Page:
First haunted and clever novel by the eldest daughter of Diane Arbus.
Released in 2020 in the United States, the Guardian is the first novel by Doon Arbus, 76, eldest daughter of American photographer Diane Arbus (1923-1971). We would be lying if we said that this filiation is not what first attracts the customer, especially since the front of the volume promises a dive into the “house-museum” of a collector whose legacy is maintained by a guardian “in the fiercest and most savage sense of the word”. Doon Arbus being his mother’s executor, it does not take more for the now well-informed reader to assume the metaphorical text and rejoice in advance of an Oedipal analysis: the book is open – and, one would say , the trap closed. Here we are captives, a bit like Hansel and Gretel lured by sweets in the forest this winter. Flee ? Not that easy. The rules are set by the eponymous character like a pact: “Well, you’re going to be allowed to leave, but to get out of here you’ll have to leave something behind. […] Getting out should cost at least as much as getting in, don’t you think? So let’s go, who starts? Make me an offer.”
A glassware placed at the top of the staircase explodes
They are nine to visit the former residence of the philosopher, chemist and all-round collector Charles A. Morgan. Twenty-five years earlier, the “Guardian” House («caretaker» in English, both janitor and home help) applied to preserve the legacy of this shadowy man who leaves behind a widow and a heap of heterogeneous objects. Since then, twice a day, the host leads the curious in small groups through the corridors of the foundation. “He is here only for the dead to live. It has become a consuming task. His work is never done.” The routine is compromised for the first time when a glassware placed at the top of the stairs and “resembling a leafy cabbage about twelve centimeters in diameter” explode as if it had “exhausted the limited time allotted to him on Earth”. Later – we come back to this – the caretaker without a story greets the public in Dr. Morgan’s three-piece suit, the one “in which he died”. Would the guide turn out to be one of “those tragic madmen that one encounters in sensational reports” ? To get out and get out of it – that’s the game – everyone will have to give up something of themselves, offload it.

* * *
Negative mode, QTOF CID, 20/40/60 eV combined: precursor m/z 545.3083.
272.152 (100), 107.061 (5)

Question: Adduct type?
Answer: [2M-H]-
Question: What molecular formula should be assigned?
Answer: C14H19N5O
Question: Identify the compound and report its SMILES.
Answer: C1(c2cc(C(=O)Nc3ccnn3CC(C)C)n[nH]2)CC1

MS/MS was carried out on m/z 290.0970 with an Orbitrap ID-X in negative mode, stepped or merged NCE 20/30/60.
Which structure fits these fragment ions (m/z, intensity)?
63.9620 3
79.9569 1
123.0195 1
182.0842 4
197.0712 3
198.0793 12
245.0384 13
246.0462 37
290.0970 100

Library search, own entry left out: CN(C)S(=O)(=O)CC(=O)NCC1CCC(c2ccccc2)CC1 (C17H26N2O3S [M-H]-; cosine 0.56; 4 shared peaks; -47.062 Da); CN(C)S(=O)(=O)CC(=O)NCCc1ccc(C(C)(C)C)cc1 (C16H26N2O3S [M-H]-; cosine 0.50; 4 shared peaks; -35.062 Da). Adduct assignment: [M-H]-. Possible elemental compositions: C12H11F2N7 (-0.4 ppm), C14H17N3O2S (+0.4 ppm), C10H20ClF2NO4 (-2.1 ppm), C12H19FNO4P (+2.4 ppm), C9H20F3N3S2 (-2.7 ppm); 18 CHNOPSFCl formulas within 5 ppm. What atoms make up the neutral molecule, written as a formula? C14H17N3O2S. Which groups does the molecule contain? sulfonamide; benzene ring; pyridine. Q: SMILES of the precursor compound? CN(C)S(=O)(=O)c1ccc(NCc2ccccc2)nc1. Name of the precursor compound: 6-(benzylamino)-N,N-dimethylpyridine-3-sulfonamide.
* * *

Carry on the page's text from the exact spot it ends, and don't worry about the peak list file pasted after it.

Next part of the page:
Clever, this Guardian prompt and chic gives the change: we think of Shirley Jackson or Henry James more than the illustrious mother of the author. Certainly for the disturbing strangeness at home, but also because from these pages a writing emerges. Gnarled sentences, images, comparisons: here, we unpack a shroud layer after layer “like dismembering an origami bird” and the hair appears “colorless as a butterfly’s wing”. Doon Arbus, also one of the feathers of the new journalism in the 1960s, could not dream of a better intermediary than Christian Garcin for his translation.
Doon Arbus, the Guardian, translated from English (United States) by Christian Garcin. Rivages, 176 pp., €18 (ebook: €13.99).